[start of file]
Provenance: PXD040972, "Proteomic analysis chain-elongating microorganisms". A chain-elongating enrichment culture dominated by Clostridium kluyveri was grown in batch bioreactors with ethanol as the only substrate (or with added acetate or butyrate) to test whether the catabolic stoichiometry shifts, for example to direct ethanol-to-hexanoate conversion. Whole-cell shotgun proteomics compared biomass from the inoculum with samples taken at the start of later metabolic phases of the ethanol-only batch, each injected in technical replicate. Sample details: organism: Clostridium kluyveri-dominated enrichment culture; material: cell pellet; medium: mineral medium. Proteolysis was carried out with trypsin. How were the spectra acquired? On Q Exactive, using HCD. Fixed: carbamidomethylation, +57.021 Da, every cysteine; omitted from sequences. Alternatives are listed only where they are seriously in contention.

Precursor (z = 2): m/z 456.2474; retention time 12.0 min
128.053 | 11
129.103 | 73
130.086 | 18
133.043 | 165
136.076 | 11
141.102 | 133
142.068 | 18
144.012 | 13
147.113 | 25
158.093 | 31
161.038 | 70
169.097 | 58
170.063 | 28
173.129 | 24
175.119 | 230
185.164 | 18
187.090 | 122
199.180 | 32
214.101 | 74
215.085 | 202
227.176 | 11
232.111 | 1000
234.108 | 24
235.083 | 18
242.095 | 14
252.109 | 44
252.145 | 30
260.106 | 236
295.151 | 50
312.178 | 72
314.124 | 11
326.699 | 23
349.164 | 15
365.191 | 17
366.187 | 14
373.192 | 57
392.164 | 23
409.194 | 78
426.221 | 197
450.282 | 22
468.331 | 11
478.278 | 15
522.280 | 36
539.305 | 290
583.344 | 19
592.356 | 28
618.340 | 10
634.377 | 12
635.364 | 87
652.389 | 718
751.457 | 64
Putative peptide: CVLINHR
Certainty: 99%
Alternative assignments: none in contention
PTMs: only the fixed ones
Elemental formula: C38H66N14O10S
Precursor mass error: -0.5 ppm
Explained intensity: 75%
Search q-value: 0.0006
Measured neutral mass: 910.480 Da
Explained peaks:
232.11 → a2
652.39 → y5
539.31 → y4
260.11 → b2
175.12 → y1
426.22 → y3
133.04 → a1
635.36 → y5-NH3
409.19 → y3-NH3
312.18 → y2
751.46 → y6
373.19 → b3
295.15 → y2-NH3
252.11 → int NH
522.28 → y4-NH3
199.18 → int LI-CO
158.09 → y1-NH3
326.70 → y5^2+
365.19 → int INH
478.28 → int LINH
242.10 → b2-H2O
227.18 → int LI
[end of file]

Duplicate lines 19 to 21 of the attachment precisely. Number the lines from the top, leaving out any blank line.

187.090 | 122
199.180 | 32
214.101 | 74